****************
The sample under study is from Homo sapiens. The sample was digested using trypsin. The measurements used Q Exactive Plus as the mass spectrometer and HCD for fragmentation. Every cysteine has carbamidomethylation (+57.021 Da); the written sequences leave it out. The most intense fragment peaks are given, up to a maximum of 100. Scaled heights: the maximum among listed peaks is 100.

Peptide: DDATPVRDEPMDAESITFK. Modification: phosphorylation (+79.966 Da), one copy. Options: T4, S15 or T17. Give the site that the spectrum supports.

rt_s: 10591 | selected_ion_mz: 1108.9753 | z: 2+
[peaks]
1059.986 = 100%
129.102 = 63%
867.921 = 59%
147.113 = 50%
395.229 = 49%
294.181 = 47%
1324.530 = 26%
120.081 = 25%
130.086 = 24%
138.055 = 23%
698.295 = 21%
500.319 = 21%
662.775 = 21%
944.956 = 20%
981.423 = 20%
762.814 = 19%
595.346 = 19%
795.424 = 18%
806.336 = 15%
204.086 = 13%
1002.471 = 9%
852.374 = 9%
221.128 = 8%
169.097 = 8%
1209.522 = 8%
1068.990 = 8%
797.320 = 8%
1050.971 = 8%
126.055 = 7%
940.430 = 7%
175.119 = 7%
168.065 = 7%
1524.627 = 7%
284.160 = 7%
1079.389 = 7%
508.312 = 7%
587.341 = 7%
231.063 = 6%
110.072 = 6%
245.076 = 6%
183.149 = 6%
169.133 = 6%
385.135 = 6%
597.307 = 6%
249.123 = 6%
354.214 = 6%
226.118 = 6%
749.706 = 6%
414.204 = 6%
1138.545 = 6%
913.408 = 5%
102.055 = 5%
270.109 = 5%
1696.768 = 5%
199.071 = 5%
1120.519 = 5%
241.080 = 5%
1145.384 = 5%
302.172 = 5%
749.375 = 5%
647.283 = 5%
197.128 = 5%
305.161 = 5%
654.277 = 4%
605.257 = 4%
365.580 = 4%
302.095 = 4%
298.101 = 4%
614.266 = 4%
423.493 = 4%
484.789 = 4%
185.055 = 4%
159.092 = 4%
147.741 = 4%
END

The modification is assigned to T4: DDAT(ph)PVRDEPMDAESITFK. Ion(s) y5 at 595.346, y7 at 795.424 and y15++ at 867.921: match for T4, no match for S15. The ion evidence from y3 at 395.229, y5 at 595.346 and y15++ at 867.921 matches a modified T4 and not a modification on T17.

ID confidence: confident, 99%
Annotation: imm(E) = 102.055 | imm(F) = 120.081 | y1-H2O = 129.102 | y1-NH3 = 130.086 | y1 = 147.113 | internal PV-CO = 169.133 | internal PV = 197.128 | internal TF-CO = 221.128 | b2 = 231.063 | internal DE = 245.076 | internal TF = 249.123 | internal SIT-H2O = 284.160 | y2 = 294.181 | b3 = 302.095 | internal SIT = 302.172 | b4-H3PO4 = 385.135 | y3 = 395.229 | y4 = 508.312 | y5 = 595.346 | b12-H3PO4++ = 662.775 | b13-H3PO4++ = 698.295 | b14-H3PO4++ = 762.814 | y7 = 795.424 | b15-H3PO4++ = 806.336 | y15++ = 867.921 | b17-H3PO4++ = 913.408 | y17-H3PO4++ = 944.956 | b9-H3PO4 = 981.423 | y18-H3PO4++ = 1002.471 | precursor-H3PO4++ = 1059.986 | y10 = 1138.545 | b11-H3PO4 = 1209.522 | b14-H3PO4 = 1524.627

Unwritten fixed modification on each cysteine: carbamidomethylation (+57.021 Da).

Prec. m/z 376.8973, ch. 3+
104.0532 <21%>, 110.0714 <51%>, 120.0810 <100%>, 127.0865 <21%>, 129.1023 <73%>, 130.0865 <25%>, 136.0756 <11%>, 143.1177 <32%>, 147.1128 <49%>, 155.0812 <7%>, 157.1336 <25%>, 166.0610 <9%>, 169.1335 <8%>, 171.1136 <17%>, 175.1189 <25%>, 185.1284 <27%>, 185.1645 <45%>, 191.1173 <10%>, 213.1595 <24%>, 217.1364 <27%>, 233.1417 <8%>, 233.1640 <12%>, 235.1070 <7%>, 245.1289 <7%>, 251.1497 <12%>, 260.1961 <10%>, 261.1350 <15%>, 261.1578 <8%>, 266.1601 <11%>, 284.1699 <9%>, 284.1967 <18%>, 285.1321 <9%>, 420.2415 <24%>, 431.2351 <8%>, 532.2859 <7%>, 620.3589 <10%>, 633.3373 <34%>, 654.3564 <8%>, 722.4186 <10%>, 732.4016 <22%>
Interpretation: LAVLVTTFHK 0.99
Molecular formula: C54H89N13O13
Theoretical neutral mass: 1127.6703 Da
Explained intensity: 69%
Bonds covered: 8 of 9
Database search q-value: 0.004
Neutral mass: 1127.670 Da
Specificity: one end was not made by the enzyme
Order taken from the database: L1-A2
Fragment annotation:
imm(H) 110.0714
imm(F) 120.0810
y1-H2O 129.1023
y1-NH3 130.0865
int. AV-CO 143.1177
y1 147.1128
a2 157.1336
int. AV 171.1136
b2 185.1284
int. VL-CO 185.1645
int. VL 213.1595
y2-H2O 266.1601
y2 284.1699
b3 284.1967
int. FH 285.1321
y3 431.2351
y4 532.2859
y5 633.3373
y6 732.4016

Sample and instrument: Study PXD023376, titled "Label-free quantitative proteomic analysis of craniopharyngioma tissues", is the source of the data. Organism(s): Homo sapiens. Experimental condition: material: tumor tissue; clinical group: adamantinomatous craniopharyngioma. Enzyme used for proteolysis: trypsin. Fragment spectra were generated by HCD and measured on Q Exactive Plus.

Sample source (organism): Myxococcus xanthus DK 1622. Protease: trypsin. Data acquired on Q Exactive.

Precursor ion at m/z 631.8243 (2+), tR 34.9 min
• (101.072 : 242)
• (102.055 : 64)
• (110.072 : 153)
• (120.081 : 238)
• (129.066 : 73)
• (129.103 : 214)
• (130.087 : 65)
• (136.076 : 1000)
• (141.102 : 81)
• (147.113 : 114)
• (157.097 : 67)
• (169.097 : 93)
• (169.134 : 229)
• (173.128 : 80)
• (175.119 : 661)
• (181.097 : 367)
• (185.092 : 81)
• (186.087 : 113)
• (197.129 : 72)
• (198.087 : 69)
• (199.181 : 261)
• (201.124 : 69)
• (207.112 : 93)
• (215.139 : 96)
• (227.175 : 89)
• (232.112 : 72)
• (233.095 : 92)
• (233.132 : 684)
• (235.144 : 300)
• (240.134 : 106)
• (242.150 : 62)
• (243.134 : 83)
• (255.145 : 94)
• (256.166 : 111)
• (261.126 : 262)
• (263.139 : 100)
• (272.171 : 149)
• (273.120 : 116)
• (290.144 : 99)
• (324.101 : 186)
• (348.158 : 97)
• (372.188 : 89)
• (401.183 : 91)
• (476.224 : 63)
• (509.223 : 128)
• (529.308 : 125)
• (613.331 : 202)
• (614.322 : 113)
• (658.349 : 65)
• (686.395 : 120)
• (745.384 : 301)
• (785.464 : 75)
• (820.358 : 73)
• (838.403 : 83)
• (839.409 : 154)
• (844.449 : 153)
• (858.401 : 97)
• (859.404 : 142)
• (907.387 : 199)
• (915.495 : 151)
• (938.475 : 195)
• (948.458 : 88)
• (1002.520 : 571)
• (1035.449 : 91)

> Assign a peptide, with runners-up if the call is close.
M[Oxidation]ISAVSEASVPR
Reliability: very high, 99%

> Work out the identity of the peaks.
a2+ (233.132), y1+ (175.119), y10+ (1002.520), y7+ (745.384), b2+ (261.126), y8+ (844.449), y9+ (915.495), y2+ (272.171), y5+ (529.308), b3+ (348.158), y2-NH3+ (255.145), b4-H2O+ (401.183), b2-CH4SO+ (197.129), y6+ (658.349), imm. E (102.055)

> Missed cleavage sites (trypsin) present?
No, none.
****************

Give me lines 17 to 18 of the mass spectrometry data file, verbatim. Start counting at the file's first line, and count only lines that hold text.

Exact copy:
662.775 = 21%
944.956 = 20%